On V2000 there is a thermal pad on the GPU. Did you replace the thermal pad also? This needs to be replaced every couple of years or every time you remove the heatsink. You shouldn't use same thermal pad again. You must replace it with an exactly same new thermal pad or with an aproprate gummy thermal paste that is specially designed for thermal pad replacement. Such paste is K5-PRO which you can see on youtube here http://www.youtube.com/watch?v=7gD4ZBOp-bE it is also avaliable on ebay here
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Verify that the Fan and vents are free of dust, use a can of Compressed Air the clear the vents, heat sink and fan. Improve air flow from the bottom of the laptop through the machine and out the vents. Use a Laptop Cooler with multiple fans. If necessary replace the Thermal Paste on the Graphics Adapter and CPU. Overheating will cause catastrophic damage/failure to the components. When the Laptop sensors read a specific temp it will shut down to prevent damage. I'm not sure if this freeware program will work but you can try: http://www.filehippo.com/download_speedfan/ ALSO, try this freeware program. RAZER GAME BOOSTER, to disable ALL unnecessary, you select/configure, to improve Gaming Performance: http://www.razerzone.com/gamebooster It may help to reduce heat by stopping some services , reducing the CPU and Memory load.
This sounds like it could be an overheating issue. Some manufacturers use a cheap thermal paste on their processors. If you are dealing with a computer this should be an easy fix but if you are dealing with a laptop then it is much more involved. Go to Youtube and research replacing or removing heat sink. You wont be replacing the heat sink but the procedure is the same except you will need to clean the old paste off your heat sink before you apply more. Don't go crazy with the paste, a little goes a long way, all you are doing with the thermal paste is ensuring full contact between the processor and the heat sink with no air gaps.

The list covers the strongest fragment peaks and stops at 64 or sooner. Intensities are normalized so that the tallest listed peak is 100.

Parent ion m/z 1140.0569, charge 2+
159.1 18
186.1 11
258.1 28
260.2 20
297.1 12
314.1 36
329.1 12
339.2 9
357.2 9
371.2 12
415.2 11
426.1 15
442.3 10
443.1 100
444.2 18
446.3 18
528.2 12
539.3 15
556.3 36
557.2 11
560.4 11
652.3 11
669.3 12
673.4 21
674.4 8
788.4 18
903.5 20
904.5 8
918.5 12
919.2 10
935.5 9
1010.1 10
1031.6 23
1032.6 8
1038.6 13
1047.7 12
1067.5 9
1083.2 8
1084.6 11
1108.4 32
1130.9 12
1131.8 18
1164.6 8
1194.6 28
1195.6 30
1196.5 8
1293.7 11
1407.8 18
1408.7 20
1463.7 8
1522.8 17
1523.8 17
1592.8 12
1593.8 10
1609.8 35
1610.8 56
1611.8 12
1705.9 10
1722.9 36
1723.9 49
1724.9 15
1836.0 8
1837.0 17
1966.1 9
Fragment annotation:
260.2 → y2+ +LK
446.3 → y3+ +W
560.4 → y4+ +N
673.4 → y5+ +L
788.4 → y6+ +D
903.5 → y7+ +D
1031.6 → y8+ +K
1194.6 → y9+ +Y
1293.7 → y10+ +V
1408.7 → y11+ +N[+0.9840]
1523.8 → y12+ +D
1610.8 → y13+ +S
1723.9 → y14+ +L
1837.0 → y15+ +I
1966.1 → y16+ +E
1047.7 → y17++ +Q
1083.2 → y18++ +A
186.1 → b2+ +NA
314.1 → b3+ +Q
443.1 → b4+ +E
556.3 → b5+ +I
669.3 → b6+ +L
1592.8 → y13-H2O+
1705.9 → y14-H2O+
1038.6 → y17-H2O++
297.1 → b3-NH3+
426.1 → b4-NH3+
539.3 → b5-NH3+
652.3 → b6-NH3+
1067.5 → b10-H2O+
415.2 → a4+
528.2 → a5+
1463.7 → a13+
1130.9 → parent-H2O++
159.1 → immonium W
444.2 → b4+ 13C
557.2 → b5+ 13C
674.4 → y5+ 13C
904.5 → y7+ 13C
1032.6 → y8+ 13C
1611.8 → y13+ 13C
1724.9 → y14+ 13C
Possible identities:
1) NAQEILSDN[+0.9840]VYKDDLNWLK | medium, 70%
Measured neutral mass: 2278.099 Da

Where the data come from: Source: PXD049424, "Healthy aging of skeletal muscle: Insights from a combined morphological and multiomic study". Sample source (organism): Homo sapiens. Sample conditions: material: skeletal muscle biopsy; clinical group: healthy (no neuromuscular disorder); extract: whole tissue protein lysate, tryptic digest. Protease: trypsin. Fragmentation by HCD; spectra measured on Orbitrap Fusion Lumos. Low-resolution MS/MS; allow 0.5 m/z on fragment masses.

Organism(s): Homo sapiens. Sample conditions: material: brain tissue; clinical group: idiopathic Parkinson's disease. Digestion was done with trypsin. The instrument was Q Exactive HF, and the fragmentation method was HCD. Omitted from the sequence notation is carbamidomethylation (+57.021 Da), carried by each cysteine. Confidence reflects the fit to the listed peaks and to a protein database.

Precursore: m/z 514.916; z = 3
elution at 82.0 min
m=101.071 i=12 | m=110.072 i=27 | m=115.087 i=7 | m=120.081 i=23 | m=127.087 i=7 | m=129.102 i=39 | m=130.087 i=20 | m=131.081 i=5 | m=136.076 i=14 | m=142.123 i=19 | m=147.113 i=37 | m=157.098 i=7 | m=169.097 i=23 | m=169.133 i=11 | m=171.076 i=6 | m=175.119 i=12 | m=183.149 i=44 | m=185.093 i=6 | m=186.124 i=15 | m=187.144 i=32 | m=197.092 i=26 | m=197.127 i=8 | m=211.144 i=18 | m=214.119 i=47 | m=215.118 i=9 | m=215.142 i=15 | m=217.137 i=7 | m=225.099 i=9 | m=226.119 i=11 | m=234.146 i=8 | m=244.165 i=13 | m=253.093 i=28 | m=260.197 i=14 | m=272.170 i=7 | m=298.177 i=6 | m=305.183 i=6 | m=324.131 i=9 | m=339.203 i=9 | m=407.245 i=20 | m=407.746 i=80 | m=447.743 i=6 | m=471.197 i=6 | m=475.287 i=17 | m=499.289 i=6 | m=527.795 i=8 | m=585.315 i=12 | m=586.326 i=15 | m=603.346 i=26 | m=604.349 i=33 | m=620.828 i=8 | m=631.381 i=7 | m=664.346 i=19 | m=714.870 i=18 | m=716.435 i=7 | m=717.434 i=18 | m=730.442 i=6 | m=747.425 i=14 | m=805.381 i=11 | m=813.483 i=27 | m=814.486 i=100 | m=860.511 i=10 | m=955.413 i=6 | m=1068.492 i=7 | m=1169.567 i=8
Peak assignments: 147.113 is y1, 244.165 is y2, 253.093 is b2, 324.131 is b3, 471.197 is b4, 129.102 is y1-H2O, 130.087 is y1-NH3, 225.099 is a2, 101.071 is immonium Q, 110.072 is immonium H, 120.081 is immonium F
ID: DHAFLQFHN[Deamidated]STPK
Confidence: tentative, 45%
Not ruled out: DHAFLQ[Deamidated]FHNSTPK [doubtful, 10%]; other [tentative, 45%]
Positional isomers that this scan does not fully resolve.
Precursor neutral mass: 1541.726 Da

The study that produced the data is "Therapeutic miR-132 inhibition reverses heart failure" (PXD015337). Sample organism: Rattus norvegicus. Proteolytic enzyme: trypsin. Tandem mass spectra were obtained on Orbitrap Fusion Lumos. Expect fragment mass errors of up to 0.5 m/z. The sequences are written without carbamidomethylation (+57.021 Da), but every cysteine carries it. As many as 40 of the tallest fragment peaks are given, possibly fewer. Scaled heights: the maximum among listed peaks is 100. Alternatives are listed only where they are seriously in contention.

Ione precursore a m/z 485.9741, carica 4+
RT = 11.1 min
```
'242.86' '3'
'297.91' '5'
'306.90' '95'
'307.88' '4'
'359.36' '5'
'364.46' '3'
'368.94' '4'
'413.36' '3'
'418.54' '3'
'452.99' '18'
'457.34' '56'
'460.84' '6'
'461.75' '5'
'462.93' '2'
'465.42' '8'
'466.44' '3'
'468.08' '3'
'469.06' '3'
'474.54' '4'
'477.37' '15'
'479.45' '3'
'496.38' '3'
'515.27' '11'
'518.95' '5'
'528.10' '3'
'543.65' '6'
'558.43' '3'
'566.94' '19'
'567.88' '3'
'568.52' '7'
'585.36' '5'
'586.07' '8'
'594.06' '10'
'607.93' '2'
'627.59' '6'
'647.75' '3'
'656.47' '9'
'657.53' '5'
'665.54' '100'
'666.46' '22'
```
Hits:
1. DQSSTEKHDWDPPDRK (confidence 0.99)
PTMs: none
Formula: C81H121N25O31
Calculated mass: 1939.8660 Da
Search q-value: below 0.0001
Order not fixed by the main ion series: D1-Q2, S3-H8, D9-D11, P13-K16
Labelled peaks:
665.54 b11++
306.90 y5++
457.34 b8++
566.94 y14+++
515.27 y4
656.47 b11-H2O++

When the CPU overheats then it will shut down (i.e. thermal overload) and won't boot up again until it has cooled down. If this is the problem is not fixed then the CPU will eventually fail. A faulty fan causes the problem or the fan and heat sink assembly are clogged with dust. Check the CPU fan to see if it spins freely, if not replace the fan. If the fan and heat sink is clogged with dust the remove the dust and make sure the vents are clear and dust free. Use a small brush and can of compressed air to do this.
Three reasons a laptop will overheat and shut down:
1. Dust - Dust inside, dust clogging the vents, dust around the cpu and
heat sink. Blow out the dust with a can of compressed air.
2. A Fan not working. Take the laptop apart and replace the fan. Just
put Dell Inspiron 1501 Fan in the seach box on ebay. You'll see plenty
of them at:
3. Thermal Paste around the CPU and Heat Sink has dried up or is too
thin to keep the unit cool. Apply a fresh coat of thermal paste on the
cpu and heat sink. Even if you just change the fan, apply a fresh coat
of Thermal Paste.
Also you can buy a Laptop Cooling Pad at Tiger Direct for under $15. It
plugs into one of the usb ports and the laptop sits on it. It has fans
to keep the unit cool.
Maybe it is overheating and it shuts down so that it does not damage the motherboard.
Three things that will cause a laptop to overheat. 1) Dust - Dust inside the computer, dust clogging the vents, dust around the fans, cpu and heat sink. Remedy - The best remedy is to take the laptop apart and blow the dust out with a can of compressed air. If you don't take it apart you could blow out the vents with a can of compressed air and it might work, but you will be blowing the dust inside.